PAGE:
Are pretrial detainees granted greater civil rights protection than convicted prisoners? Does subjective intent matter in real life cases? What are the implications—and limitations—of the Supreme Court’s Kingsley decision on pretrial detainees’ civil rights claims? These questions and more will be explored at a panel on the Kingsley decision, led by Stephen Haedicke, at the FBA Civil Rights Section’s upcoming “Civil Rights Étouffée CLE” in New Orleans.

In Kingsley v. Hendrickson, 135 S. Ct. 2466 (2015), the Supreme Court held that a pretrial detainee may prevail on a § 1983 excessive force claim if he or she shows that the force used was objectively unreasonable, regardless of whether the officer had a subjective intent to cause the detainee harm. In reaching this decision, the Court seemed to grant greater protection to pretrial detainees under the 14th Amendment’s Due Process Clause than is given to convicted prisoners under the Eighth Amendment, which still requires proof of a subjective intent to cause harm before a violation will be found.

Noting some of the broad language in the Kingsley opinion, the Ninth Circuit has recently interpreted its holding to apply to all § 1983 claims brought by pretrial detainees, not just those founded on allegations of excessive force. Castro v. County of Los Angeles, 833 F.3d 1060 (9th Cir. 2016).  Other circuits have yet to interpret Kingsley outside the excessive force context, but it is surely an issue percolating up through the federal court system. A circuit split could, of course, mean that the issue would be back in front of the Supreme Court. Given the narrow majority in Kingsley itself (it was a 5 to 4 decision), it will be interesting to see whether the case is read expansively or, instead, is limited to the excessive-force context.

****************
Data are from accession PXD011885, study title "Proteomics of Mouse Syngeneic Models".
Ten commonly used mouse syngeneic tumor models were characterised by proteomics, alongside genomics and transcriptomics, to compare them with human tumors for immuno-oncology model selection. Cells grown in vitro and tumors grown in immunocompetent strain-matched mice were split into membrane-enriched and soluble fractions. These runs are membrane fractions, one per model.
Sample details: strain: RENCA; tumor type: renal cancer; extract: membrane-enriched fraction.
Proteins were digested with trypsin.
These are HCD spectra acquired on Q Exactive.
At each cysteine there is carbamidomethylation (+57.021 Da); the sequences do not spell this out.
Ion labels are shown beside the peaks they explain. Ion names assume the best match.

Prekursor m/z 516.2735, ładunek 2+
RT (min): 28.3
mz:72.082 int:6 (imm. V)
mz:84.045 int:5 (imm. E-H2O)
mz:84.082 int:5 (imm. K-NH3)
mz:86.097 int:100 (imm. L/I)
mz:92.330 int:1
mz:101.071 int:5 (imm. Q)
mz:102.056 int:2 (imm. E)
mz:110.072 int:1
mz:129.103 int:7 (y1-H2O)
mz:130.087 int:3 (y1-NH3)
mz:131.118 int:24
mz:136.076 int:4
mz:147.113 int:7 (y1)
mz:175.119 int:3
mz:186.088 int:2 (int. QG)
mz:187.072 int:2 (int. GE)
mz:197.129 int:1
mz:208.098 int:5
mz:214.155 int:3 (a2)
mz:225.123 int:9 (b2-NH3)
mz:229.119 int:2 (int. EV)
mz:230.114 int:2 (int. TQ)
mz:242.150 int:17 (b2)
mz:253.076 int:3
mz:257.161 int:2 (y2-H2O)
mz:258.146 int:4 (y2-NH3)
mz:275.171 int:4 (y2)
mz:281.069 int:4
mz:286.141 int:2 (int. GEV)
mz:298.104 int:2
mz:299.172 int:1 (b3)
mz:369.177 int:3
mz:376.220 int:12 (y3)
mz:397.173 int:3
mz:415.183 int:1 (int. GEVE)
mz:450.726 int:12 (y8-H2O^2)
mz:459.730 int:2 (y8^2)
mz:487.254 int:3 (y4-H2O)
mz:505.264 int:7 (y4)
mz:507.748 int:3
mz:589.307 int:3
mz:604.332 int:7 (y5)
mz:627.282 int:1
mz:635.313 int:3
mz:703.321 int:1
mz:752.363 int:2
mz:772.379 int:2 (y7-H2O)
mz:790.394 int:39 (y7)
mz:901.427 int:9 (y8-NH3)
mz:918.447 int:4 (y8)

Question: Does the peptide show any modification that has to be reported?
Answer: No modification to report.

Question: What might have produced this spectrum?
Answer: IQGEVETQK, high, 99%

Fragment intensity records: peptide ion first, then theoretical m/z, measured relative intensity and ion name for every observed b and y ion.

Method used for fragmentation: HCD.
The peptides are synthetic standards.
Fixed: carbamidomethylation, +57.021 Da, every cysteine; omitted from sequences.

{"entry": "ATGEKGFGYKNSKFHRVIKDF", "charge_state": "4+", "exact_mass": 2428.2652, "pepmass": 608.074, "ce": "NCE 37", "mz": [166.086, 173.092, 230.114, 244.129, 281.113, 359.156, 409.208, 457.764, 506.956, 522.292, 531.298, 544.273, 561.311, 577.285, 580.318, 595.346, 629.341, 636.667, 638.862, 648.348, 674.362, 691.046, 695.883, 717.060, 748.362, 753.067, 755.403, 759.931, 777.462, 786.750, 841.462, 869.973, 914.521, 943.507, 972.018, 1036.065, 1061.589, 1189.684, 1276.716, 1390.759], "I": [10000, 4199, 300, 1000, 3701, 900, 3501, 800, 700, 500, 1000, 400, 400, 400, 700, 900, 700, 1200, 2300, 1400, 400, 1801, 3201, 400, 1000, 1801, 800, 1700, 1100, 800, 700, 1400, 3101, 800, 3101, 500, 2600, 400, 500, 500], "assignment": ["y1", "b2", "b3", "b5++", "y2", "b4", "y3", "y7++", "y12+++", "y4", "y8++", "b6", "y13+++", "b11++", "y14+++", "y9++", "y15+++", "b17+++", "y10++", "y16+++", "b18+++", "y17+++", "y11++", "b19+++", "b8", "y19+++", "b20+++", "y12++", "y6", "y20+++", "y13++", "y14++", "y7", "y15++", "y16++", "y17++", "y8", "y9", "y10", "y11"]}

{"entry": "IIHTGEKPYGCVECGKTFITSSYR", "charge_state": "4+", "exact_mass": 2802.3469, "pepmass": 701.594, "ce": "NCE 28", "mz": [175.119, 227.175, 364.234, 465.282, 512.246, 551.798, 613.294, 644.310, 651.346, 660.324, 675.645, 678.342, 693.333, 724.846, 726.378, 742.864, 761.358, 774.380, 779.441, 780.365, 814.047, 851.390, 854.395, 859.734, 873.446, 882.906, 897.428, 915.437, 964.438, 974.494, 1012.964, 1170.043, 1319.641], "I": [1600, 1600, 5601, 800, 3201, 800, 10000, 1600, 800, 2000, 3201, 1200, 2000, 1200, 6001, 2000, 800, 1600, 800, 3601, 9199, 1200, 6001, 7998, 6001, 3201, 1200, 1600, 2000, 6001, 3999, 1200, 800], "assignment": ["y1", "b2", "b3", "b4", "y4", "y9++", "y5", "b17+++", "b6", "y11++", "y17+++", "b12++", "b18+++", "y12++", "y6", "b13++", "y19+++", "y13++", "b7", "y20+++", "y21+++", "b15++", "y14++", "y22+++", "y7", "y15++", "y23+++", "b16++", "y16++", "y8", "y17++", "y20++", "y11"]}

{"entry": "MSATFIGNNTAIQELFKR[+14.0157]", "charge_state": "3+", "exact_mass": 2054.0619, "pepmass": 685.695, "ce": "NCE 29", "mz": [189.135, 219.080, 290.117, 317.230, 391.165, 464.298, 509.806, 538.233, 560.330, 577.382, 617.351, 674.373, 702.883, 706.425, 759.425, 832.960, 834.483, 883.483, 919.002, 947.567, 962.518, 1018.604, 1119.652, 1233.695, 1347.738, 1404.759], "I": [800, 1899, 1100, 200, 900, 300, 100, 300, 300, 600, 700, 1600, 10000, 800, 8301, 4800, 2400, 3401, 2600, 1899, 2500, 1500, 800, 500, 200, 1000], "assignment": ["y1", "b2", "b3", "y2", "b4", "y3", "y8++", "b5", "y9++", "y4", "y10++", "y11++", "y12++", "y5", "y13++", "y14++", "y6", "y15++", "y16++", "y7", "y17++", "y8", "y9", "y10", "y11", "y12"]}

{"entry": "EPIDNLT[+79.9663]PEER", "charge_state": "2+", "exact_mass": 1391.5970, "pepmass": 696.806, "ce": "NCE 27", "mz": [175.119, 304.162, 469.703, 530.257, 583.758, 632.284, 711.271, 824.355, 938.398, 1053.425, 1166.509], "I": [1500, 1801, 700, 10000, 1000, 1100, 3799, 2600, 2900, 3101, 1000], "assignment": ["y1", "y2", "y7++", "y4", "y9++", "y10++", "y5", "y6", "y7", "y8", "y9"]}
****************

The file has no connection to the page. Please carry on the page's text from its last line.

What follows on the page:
The “Civil Rights Étouffée CLE,” to be held on April 7, will feature a full day of panels across various civil rights issues. From immigration to marijuana legalization, use of force to First Amendment policing, there will be panels to interest everyone. More information, including a full agenda, can be found on the program page.